The 1934 Open Championship was the 69th Open Championship, held 27–29 June at Royal St George's Golf Club in Sandwich, England. Henry Cotton dominated the championship, leading wire-to-wire on his way to a five-stroke win and his first of three Open titles.
Qualifying took place on 25–26 June. Entries played 18 holes at St. George's and 18 holes at Royal Cinque Ports. The top 100 and ties qualified. The qualifying score was 152 and 101 players qualified. George Gadd led the qualifiers on 140. Henry Cotton scored a course record 66 in the first round at Royal St George's and 75 at Royal Cinque Ports to be a shot behind on 141. He was joined on 141 by Jimmy Adams and Percy Alliss. The top 60 and ties would make the cut and qualify for the final 36 holes.
Henry Cotton began the tournament with a round of 67 to take a three shot lead over Fred Taggert. Cotton then shot a tournament-record 65 in the second round to open up a nine shot lead over Alf Padgham and eleven shots on Joe Kirkwood, Denny Shute and Charles Whitcombe.
Conditions were tougher on the last day with a stiff breeze blowing. Cotton scored a third round of 72 and extended his lead to 10 shots over Kirkwood and 11 from Marcel Dallemagne going into the final round. Scottish amateur Jack McLean had 7 threes in his outward nine of 31 and finished with a third round 69, the best third round score. Despite his comfortable lead, Cotton suffered from nerves and began to feel the pressure in the final round. He made the turn in 40, then dropped three shots on the next three holes. With Sid Brews scoring 71 Cotton needed a last round of 83 to win. Suddenly it appeared as if his victory was in jeopardy. He managed to get up-and-down on the 13th, however, and steadied himself on his way to a 79 and a five shot win over Brews. His 283 total tied the tournament record set by Gene Sarazen two years earlier.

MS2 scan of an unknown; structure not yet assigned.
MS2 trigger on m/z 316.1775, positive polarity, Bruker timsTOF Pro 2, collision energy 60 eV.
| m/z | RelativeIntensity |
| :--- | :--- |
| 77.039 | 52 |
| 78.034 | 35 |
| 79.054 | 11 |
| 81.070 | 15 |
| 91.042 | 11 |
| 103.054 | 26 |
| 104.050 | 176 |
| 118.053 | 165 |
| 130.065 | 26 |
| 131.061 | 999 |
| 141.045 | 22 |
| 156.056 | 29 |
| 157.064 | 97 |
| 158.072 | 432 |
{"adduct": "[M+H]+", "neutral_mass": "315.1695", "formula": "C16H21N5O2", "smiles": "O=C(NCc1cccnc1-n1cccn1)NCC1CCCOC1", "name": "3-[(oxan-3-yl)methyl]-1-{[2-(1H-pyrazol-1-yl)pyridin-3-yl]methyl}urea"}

Cotton was the first Englishman to win the Open Championship since Arthur Havers in 1923. The previous 10 Opens had all been won by American-born players or Englishmen living in the United States. Cotton's win was part of a long period of sustained excellence in the tournament. From 1930 through 1952, he finished in the top-10 of every Open he played except one. In all, he played in 20 Opens between 1927 and 1958, winning three and finishing in the top-10 in 17 of them.
Cotton received the Ryle Memorial Medal, awarded to members of the British P.G.A. winning the Open Championship. He was the first recipient since Arthur Havers in 1923. Living in Belgium, Cotton was not eligible for the Tooting Bec Cup awarded to the British P.G.A. member living in Great Britain scoring the lowest round in the Open Championship. It was won by Bill Davies for his second round of 68.